MIT students allege defense conflict

June 2, 1989

CAMBRIDGE, Mass. -- A group of Massachusetts Institute of Technology students said Friday a two-year study found conflicts of interest involving MIT Provost John M. Deutch's service on Pentagon advisory boards and with defense contractors.

Deutch, said to be a top candidate to succeed retiring MIT President Paul Gray, dismissed the charges, saying his critics 'may have a different view about the role of a faculty member in the United States than I do.'

Also discounting the charges were an MIT spokesman and the chairman of a presidential search committee.

The critics, a group called the Science Action Coordinating Committee, said they found 'several conflicts of interest' in which Deutch used his position as a Defense Department policymaker to channel research money to MIT, group spokesman Steven Penn said.

The critics did not claim to have found evidence of wrongdoing or illegality, but contend Deutch's activities have 'really changed the atmosphere at MIT.... It makes it more militaristic,' Penn said.

'I do serve on federal advisory committees,' Deutch said in a telephone interview with UPI. 'I think it's perfectly consistent with what MIT professors are supposed to do. They may have a different view about the role of a faculty member in the United States than I do.'

The group is not calling for Deutch to resign as MIT provost, but calls on the 10-member MIT Corp. to exclude him from consideration as the school's new president.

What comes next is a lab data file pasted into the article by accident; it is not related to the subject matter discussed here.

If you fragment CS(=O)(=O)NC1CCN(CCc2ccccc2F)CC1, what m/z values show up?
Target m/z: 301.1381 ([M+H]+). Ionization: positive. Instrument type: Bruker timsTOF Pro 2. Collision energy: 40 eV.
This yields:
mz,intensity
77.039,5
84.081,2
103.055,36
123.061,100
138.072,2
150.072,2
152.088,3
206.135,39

Professor Robert M. Solow, chairman of a presidential search faculty advisory committee, said the critics charges would play no role in the selection process. 'My feeling is the committee won't pay much attention to it,' he said. 'It's a way-out fringe thing. My sense is that this group is nowhere near the center of gravity.'

The Science Action Coordinating Committee consists of about a dozen past and present MIT students advocating 'socially responsible science' at the school, said Penn, who is a graduate student majoring in physics.

The critics alleged Deutch has helped the Pentagon develop a system through which it would have priority access to research materials and personnel at MIT and other leading U.S. colleges.

In addition, the group is asking the school to investigate Deutch's service on the boards of several major defense contractors and what conflicts of interest it may pose, Penn said.

'MIT and the Defense Department worked together to develop radar in the 1940s and have always had a deep relationship, but we have a different idea about the nature of the relationship than they (the critics) have,' said MIT spokesman Ken Campbell.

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